The main goal of treatment is to control inflammation to stop further damage to the joints, and to control symptoms so that the child can function well. Nonsteroidal anti-inflammatory drugs (NSAIDs) are usually the first medications tried to relieve joint inflammation. They work by decreasing the amount of an enzyme found in affected joints that promotes inflammation. This same enzyme, however, helps to protect the stomach, so NSAIDs often cause stomach irritation and ulcers. Low doses of NSAIDs are available over-the-counter, including ibuprofen (Advil, Motrin and other brand names) and naproxen (Naprosyn, Aleve and others). Celecoxib (Celebrex) is a newer prescription drug, called a COX-2 inhibitor that is thought to be safer for the stomach because it does not have as much of an effect on the enzyme that protects the stomach.

In moderate to severe cases, children with juvenile arthritis may be treated with more powerful medications or a combination of medicines. Corticosteroids (such as prednisone) are fast-acting, anti-inflammatory agents that may be used to stop dangerous inflammation, such as when the lining of the heart has become inflamed (pericarditis) or to stabilize a child in an acute stage of the disease. However, these drugs can have very serious side effects, including weight gain, weakened bones, an increased susceptibility to infections and interference with growth. They usually are prescribed for only a short time. They must be taken exactly as directed.

Other drugs, called disease modifying anti-rheumatic drugs (DMARDs) – such as methotrexate (Rheumatrex and others) – act more slowly, but often provide relief if other medications have failed. These drugs can cause liver damage or other complications, so doctors will carefully monitor blood tests in children taking DMARDs. Other medications may be effective, including hydroxychloroquine (Plaquenil), sulfasalazine (Azulfidine), leflunomide (Arava), azathioprine (Imuran) and cyclosporine (Neoral, Sandimmune). Thalidomide may be effective for certain children with JRA, but care must be taken to avoid pregnancy while taking this drug and it can cause nerve damage.

Newer, injectable treatments, including adalimumab (Humira), etanercept (Enbrel), abatacept (Orencia) and tocilizumab (Actemra) were recently approved for juvenile rheumatoid arthritis. Infliximab (Remicade), anakinra (Kineret), canakinumab (Ilaris) and rituximab (Rituxan) can also be highly effective for some children with juvenile rheumatoid arthritis. Surgery sometimes is required if joint damage is severe or joint deformity has developed.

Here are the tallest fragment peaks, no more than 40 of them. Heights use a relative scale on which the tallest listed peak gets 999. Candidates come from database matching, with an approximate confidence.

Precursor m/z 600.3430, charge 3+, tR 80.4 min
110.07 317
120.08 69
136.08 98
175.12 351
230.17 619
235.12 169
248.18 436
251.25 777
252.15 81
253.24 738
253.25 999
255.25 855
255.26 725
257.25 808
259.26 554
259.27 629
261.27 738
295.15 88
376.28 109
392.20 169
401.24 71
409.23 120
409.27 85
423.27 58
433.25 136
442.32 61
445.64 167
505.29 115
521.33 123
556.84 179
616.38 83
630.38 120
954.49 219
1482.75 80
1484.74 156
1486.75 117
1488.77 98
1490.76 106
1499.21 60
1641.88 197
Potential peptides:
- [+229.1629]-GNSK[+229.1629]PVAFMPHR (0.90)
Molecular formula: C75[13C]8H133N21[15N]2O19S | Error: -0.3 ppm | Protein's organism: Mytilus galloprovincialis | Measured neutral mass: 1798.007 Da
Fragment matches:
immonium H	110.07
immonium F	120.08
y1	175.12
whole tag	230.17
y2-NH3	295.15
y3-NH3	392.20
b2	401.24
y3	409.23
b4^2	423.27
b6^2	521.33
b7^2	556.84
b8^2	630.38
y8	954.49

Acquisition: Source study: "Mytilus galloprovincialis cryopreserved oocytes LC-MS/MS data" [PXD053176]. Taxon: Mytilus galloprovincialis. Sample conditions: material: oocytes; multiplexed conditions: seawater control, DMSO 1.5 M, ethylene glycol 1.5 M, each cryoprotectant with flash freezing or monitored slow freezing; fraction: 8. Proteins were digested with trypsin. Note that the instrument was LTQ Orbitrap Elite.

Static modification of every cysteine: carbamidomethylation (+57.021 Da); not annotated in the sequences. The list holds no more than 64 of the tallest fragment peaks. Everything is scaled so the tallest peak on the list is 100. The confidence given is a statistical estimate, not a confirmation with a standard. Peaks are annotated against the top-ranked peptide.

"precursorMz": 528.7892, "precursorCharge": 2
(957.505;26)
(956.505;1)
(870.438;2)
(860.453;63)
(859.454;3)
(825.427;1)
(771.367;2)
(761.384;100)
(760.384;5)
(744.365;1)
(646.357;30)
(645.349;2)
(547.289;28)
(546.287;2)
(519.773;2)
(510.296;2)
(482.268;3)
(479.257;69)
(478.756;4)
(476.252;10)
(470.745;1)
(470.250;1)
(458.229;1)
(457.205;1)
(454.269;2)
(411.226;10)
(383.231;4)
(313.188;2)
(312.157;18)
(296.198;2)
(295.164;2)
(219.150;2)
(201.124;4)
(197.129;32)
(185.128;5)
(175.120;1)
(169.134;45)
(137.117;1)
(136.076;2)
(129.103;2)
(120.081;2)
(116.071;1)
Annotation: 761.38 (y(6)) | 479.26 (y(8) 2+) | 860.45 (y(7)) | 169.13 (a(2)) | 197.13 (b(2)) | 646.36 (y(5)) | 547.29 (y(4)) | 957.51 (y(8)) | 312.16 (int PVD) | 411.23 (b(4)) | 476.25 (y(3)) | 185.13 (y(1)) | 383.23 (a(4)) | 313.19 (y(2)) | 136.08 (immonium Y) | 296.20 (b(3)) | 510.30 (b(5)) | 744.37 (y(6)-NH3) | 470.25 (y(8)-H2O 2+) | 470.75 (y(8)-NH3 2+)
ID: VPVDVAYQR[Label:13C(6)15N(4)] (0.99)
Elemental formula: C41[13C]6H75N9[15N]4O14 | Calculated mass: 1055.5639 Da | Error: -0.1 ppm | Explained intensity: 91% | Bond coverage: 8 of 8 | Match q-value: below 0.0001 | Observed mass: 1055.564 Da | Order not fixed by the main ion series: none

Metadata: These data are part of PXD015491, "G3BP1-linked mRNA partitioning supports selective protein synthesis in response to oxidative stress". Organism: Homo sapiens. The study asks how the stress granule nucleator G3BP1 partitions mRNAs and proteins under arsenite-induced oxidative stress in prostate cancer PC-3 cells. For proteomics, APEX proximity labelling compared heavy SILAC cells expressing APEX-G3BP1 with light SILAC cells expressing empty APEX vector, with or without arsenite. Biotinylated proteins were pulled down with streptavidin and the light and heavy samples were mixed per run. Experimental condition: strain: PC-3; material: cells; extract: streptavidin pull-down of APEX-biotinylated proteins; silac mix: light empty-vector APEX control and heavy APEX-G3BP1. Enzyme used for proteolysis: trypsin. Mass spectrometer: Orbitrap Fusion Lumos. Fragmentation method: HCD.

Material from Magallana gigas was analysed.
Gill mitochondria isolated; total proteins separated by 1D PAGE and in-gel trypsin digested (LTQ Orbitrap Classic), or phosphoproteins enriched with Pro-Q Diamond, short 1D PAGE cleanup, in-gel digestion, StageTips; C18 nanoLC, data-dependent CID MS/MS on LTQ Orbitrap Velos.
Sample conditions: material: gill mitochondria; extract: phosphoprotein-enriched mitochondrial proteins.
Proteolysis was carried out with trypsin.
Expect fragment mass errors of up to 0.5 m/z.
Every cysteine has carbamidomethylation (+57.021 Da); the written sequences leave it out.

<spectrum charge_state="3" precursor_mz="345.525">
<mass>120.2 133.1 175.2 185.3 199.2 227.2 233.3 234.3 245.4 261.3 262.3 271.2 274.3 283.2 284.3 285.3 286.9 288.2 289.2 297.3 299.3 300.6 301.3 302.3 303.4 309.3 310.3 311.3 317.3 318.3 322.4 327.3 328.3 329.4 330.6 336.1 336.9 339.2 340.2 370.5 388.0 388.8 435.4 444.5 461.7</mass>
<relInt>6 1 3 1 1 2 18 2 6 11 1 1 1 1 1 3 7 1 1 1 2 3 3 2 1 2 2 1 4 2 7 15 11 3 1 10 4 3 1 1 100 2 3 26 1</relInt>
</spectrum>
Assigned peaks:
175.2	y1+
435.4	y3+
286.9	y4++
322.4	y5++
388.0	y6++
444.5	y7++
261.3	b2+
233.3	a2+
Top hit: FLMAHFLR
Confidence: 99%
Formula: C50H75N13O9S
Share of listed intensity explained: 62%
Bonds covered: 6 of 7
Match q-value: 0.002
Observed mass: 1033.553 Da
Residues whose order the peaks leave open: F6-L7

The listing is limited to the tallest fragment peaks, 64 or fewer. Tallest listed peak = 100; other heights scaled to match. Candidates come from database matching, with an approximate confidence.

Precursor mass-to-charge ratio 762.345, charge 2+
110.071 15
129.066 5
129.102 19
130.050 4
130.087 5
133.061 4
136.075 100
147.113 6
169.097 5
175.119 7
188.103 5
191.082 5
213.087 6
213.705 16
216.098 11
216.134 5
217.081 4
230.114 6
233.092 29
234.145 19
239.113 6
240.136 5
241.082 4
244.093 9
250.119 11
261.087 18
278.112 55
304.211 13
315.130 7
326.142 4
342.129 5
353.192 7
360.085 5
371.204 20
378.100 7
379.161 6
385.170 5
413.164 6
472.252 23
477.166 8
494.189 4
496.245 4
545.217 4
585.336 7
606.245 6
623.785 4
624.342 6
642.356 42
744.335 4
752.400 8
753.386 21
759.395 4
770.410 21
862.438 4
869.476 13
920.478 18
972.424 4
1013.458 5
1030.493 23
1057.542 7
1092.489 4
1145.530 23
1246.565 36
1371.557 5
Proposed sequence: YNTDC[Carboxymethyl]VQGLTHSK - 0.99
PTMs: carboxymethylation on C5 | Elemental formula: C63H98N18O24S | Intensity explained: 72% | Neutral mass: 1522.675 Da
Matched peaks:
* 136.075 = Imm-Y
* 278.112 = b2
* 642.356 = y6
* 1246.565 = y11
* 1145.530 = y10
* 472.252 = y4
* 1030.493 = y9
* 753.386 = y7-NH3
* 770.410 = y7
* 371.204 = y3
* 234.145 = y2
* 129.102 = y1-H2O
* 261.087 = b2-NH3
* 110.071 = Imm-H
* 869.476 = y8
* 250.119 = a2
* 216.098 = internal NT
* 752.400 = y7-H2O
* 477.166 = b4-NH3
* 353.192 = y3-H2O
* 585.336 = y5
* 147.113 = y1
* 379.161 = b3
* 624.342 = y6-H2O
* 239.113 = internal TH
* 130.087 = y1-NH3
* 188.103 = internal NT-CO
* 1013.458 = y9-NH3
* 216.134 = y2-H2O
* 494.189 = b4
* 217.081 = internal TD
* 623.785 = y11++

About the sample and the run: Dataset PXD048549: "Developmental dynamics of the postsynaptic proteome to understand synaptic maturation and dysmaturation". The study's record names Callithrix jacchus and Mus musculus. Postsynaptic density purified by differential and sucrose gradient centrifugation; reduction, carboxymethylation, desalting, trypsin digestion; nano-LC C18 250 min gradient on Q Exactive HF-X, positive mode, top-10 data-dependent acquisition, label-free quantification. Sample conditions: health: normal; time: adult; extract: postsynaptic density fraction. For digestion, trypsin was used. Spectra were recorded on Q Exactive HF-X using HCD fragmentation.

Children with juvenile arthritis should be encouraged to maintain as normal a life as possible. Although there may be pain, exercise is important to help the joints keep moving and functioning well. Once symptoms are under control, it's good for your child to engage in usual play and sports activities. In severe cases, physical therapy may be recommended to keep the joints moving as freely as possible.

Tutoring or special attention from teachers may be needed if the child misses many weeks of school due to illness. Also, counseling might be recommended to help the child deal with the emotional aspects of having a long-lasting (chronic) illness.

Treatment options

The following list of medications are in some way related to or used in the treatment of this condition.

View more treatment options

When To Call a Professional

Call a health care professional if a child develops fever or rash along with symptoms of arthritis, such as persistent joint pain, swollen joints, limping and limited motion.


Because the symptoms and damage caused by juvenile arthritis can vary greatly, the outlook also varies significantly. Some types of arthritis have periods of flaring up and periods when symptoms subside. Treatment can control symptoms for most people, and many children "outgrow" the illness. However, severe forms of the disease can cause growth problems if the growth plates in the long bones are damaged. Children who are very ill also can miss long periods of school, and joint damage can cause long-term joint problems. In addition, the medications used to treat juvenile arthritis can cause other problems, including stomach ulcers, weakened bones and liver damage.

Learn more about Juvenile Arthritis

Treatment options

Care guides

External resources

National Institute of Arthritis and Musculoskeletal and Skin Diseases

Arthritis Foundation

American College of Rheumatology


Further information

Always consult your healthcare provider to ensure the information displayed on this page applies to your personal circumstances.